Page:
The city will follow its process for deciding the future of Lansdowne Park, even though a new Canadian Football League for Ottawa hinges on redevelopment of Frank Clair Stadium.
Mayor Larry O’Brien said citizens will be involved in the decision-making process as the city discusses the future of Lansdowne Park over coming months. Discussions of what to do with the 40 acres of land have been ongoing, he said.
Still, he expressed his support yesterday for a new team after the CFL announced it is working with local businessmen to return football to Ottawa as soon as 2010.
“I wouldn’t be standing here today supporting the CFL franchise if it weren’t for the quality and integrity of these people,” said O’Brien.
CFL commissioner Mark Cohon confirmed Shenkman Corporation chairman William Shenkman, Minto Group chief executive Roger Greenberg, Trinity Development Group president John Ruddy and Ottawa 67s owner John Hunt received the conditional franchise.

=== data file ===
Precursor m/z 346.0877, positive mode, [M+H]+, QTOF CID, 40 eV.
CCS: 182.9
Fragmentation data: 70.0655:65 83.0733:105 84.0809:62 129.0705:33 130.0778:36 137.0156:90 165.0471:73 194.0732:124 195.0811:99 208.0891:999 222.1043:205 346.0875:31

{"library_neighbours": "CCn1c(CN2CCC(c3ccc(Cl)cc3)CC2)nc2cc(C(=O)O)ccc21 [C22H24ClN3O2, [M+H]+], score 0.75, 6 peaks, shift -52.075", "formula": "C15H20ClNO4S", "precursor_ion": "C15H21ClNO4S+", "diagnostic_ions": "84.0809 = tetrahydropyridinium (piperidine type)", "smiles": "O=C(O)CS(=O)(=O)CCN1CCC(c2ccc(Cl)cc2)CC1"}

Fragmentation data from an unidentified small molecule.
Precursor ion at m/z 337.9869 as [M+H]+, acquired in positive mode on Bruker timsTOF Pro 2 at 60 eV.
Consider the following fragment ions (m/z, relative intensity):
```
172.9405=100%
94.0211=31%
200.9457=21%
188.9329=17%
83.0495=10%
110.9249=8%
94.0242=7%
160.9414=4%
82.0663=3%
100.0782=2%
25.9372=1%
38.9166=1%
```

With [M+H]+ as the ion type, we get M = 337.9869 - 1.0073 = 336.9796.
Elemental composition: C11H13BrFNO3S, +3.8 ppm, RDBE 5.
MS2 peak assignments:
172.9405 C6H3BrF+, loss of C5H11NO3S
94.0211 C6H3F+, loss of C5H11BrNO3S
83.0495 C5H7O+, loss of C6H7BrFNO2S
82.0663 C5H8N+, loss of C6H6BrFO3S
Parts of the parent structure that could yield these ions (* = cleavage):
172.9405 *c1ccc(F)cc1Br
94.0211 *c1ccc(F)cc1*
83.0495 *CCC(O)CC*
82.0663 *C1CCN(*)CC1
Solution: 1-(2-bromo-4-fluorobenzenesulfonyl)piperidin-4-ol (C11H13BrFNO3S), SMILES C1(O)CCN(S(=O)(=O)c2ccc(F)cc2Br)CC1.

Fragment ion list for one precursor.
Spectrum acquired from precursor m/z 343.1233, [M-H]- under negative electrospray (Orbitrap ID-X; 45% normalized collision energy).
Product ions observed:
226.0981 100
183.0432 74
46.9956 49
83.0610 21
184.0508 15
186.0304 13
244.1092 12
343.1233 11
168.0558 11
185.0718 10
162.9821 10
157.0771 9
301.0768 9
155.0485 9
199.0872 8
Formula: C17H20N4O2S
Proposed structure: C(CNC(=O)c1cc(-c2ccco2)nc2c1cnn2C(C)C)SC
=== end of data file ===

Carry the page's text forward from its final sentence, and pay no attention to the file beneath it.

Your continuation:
The group, which likes Lansdowne Park for its accessibility to the entire city, will pay $7 million for the franchise if the city agrees to provide it with a suitable stadium.
“We need a world-class stadium, there’s no question about that,” said Shenkman, who believes they have the support of most Ottawans. “With their help, we can succeed,” he said.
It’s now the team’s responsibility to discuss any proposal of redevelopment with the city, said Cohon.
As for a possible name for a football team, Greenberg said the club wants to engage capital-area residents about their preference, to see if that means reprising the Rough Riders name.
CFL franchise won't change park process
The city will follow its process for deciding the future of LansdownePark, even though a new Canadian Football League for Ottawa hinges onredevelopment of Frank Clair Stadium.<br />